Which is the next '90s element fallen into place: White House Down is emphatically proud to be a liberal message movie (though one where the President can brightly point out that removing troops is just for theater, because all the actual killing is and will continue to be done by drones, and this is not perceived as a problem), with the villains all being explicitly tied to right-wing ideologies. It used to be very much the case that real-world domestic politics informed popcorn movies, and not even that long ago; all sorts of movies in all sorts of genres used to openly align themselves with (usually) Democratic or (much less often) Republican concerns, though mostly at a superficial level. The last decade and change have witnessed the two-party divide in the U.S. turning unusually bitter, while an explosion in the world cinema market has made it desirable for every halfway expensive movie to play for all audiences of all countries, and both of these have tended to suck the real-world politics out of every major film; but along come Emmerich and Vanderbilt, cheerfully sliming Republicans while making their obvious Barack Obama analogue an all-around terrific guy, whose deeply-held pacifism doesn't keep him from being an action hero.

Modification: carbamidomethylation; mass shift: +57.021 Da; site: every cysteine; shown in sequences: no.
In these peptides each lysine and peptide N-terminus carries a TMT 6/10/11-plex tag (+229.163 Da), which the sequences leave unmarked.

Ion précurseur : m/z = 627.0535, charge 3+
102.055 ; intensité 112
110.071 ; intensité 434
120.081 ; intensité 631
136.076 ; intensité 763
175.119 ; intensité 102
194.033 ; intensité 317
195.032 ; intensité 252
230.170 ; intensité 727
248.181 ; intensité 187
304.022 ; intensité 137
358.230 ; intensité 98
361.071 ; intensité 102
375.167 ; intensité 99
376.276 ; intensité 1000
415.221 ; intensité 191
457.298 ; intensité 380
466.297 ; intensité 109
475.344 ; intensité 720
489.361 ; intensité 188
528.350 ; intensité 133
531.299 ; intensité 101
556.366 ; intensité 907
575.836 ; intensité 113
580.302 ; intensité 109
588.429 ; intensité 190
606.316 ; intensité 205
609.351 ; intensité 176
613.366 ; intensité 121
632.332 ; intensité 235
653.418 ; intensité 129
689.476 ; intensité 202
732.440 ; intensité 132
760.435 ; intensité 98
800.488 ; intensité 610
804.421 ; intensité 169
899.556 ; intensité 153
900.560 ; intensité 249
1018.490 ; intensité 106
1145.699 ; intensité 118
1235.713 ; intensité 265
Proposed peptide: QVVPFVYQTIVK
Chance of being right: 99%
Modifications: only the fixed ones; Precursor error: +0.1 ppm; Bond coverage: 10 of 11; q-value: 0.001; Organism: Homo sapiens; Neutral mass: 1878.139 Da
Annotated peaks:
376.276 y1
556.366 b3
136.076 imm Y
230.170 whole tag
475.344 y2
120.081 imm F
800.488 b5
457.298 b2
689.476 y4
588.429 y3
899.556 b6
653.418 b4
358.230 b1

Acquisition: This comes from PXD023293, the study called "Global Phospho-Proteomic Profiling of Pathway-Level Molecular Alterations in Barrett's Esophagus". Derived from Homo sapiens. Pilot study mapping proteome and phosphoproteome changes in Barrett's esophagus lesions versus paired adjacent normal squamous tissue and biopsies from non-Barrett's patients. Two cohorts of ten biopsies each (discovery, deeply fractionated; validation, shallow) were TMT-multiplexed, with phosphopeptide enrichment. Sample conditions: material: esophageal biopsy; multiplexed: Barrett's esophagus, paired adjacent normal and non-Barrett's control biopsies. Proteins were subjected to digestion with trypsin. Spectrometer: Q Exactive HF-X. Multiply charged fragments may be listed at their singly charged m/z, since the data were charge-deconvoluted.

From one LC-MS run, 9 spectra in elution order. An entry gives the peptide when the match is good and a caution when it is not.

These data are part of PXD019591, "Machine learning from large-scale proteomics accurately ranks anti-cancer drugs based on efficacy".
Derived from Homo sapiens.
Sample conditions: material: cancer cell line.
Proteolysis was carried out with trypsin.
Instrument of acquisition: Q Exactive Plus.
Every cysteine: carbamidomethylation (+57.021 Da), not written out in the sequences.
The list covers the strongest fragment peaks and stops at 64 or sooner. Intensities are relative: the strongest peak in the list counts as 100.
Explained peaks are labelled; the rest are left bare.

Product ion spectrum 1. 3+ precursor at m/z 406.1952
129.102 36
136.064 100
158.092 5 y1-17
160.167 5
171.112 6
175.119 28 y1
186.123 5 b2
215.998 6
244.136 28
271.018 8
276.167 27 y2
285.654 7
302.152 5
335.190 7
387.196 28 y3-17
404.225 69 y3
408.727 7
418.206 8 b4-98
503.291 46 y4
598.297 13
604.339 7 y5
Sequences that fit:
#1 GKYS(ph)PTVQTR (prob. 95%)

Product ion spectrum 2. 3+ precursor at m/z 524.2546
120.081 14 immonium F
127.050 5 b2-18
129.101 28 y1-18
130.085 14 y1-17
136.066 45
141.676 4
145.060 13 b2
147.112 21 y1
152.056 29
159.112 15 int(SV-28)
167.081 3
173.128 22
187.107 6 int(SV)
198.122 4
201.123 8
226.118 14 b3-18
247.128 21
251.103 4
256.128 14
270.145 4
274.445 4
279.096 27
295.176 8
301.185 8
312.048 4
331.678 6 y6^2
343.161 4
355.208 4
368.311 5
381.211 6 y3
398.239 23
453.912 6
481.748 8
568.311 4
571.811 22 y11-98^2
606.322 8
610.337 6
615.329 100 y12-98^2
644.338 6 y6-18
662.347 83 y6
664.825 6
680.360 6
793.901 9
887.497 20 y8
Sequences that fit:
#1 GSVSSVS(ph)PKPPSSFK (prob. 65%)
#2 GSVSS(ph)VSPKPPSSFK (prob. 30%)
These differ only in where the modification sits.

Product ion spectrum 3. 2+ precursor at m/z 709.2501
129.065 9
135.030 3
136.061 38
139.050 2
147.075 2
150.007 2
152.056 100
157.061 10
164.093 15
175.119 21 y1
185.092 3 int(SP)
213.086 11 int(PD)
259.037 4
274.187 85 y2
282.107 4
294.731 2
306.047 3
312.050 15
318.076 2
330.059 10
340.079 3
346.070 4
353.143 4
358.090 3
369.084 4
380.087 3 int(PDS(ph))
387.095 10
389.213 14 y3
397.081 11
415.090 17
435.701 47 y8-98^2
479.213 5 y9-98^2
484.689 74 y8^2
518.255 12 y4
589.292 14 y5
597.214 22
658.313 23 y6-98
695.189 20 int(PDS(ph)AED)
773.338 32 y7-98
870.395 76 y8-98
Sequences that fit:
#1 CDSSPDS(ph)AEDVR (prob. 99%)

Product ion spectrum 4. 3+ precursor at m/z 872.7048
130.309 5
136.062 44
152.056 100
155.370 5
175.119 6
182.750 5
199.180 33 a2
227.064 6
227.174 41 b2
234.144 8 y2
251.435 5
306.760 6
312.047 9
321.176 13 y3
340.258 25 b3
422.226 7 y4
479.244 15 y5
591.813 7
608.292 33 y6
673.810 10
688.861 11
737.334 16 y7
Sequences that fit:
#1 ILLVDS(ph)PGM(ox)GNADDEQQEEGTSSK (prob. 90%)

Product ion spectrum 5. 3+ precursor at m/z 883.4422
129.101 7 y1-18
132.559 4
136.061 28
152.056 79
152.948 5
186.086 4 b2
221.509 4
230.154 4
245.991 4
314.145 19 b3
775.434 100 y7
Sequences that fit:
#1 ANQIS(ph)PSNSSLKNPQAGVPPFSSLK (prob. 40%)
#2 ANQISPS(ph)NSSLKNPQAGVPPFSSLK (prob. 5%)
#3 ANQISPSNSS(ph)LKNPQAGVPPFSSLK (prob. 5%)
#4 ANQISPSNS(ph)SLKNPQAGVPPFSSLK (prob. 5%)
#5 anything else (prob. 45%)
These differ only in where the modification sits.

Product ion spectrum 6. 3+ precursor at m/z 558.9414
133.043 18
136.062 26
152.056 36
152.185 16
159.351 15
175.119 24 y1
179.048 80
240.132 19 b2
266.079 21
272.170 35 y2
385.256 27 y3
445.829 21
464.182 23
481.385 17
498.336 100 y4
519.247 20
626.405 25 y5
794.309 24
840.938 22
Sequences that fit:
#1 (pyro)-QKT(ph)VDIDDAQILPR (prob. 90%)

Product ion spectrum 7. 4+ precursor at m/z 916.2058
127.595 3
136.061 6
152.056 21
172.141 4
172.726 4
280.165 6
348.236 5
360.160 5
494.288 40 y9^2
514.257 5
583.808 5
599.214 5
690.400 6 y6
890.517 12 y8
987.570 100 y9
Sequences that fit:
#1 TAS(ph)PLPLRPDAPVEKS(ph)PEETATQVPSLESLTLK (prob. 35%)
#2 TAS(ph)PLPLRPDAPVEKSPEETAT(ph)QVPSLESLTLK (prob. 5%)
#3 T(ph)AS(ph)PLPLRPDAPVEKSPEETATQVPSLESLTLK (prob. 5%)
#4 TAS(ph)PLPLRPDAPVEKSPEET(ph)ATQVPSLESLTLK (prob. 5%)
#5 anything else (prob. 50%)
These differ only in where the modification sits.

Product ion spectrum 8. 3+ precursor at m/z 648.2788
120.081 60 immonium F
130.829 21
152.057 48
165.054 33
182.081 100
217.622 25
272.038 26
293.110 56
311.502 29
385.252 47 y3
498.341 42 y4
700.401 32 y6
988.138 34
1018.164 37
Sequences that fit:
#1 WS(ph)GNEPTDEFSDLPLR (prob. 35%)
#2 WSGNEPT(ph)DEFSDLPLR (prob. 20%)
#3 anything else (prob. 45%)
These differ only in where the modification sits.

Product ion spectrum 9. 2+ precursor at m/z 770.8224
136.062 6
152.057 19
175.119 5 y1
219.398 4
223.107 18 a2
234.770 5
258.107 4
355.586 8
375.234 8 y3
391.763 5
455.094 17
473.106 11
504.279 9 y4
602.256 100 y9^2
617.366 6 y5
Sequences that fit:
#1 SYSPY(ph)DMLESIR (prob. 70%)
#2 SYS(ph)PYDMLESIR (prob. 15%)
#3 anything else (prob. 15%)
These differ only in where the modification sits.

None of which has a damn thing to do with the film's quality, though certainly, the fact that a movie about how the bad guys resist the peace process should be so free and easy with piling on the violent but sanitary deaths of a shitload of extras is an irony totally lost on the filmmakers, and you needn't have any more knowledge of realpolitik than you can glean from a glance of the front page of the New York Times to understand why the actions of, basically, every character but Cale make absolutely no damn sense (especially the two "real" villains above Stenz.